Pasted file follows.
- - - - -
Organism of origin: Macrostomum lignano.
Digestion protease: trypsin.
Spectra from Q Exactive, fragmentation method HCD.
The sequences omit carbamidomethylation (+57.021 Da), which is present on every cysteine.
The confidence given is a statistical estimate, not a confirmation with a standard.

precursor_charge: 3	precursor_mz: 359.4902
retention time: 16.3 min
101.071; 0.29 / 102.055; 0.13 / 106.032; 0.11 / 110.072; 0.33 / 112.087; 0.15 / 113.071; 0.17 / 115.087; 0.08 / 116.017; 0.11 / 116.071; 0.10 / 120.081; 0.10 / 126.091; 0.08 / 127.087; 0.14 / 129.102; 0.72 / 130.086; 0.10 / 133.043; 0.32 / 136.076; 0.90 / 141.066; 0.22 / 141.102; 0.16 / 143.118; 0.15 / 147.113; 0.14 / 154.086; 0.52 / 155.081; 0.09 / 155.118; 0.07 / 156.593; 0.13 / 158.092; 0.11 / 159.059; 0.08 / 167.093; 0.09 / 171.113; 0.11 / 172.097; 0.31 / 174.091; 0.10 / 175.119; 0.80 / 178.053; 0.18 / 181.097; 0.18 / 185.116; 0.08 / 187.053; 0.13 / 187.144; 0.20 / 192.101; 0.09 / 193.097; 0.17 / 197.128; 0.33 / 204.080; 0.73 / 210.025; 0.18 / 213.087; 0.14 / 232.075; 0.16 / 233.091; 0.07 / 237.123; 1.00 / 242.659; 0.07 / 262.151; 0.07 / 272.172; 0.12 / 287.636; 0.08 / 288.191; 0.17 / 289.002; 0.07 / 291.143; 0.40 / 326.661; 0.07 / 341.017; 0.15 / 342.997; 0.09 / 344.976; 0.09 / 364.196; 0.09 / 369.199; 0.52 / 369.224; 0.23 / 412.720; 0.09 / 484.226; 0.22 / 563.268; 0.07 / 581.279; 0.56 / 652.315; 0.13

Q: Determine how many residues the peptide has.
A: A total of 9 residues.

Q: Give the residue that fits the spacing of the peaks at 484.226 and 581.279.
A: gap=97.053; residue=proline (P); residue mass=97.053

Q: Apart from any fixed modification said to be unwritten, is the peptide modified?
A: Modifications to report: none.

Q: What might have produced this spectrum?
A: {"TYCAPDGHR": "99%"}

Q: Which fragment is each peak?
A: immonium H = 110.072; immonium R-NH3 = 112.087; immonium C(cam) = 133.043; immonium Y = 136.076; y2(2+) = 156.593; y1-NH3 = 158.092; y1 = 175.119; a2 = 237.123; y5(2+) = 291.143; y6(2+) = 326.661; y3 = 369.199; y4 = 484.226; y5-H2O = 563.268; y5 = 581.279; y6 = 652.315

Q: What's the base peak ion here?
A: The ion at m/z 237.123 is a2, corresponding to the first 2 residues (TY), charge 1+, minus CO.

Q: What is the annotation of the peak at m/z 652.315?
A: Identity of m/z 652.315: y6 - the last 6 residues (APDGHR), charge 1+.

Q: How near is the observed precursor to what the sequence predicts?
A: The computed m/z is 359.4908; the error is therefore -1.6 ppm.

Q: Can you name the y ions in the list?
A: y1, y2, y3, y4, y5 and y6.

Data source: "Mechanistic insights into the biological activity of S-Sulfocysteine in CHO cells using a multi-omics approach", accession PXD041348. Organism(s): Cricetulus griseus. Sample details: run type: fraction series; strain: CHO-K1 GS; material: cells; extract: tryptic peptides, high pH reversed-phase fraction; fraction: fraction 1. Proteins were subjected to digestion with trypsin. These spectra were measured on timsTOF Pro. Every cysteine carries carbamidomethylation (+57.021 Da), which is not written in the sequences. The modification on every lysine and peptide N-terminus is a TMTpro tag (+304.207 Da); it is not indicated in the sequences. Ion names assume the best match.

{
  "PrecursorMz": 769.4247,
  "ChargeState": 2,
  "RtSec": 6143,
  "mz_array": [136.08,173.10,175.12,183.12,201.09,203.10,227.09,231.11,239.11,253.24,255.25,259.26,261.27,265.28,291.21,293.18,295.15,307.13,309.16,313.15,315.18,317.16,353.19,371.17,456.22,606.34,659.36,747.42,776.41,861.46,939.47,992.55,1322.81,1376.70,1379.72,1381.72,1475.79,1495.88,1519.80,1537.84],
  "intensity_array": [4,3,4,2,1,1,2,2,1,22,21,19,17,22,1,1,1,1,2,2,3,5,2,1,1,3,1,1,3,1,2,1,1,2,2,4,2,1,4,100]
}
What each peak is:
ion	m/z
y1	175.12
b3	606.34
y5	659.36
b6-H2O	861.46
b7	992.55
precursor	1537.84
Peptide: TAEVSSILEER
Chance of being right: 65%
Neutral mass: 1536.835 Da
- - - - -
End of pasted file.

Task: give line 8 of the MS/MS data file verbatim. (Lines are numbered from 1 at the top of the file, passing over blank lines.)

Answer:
101.071; 0.29 / 102.055; 0.13 / 106.032; 0.11 / 110.072; 0.33 / 112.087; 0.15 / 113.071; 0.17 / 115.087; 0.08 / 116.017; 0.11 / 116.071; 0.10 / 120.081; 0.10 / 126.091; 0.08 / 127.087; 0.14 / 129.102; 0.72 / 130.086; 0.10 / 133.043; 0.32 / 136.076; 0.90 / 141.066; 0.22 / 141.102; 0.16 / 143.118; 0.15 / 147.113; 0.14 / 154.086; 0.52 / 155.081; 0.09 / 155.118; 0.07 / 156.593; 0.13 / 158.092; 0.11 / 159.059; 0.08 / 167.093; 0.09 / 171.113; 0.11 / 172.097; 0.31 / 174.091; 0.10 / 175.119; 0.80 / 178.053; 0.18 / 181.097; 0.18 / 185.116; 0.08 / 187.053; 0.13 / 187.144; 0.20 / 192.101; 0.09 / 193.097; 0.17 / 197.128; 0.33 / 204.080; 0.73 / 210.025; 0.18 / 213.087; 0.14 / 232.075; 0.16 / 233.091; 0.07 / 237.123; 1.00 / 242.659; 0.07 / 262.151; 0.07 / 272.172; 0.12 / 287.636; 0.08 / 288.191; 0.17 / 289.002; 0.07 / 291.143; 0.40 / 326.661; 0.07 / 341.017; 0.15 / 342.997; 0.09 / 344.976; 0.09 / 364.196; 0.09 / 369.199; 0.52 / 369.224; 0.23 / 412.720; 0.09 / 484.226; 0.22 / 563.268; 0.07 / 581.279; 0.56 / 652.315; 0.13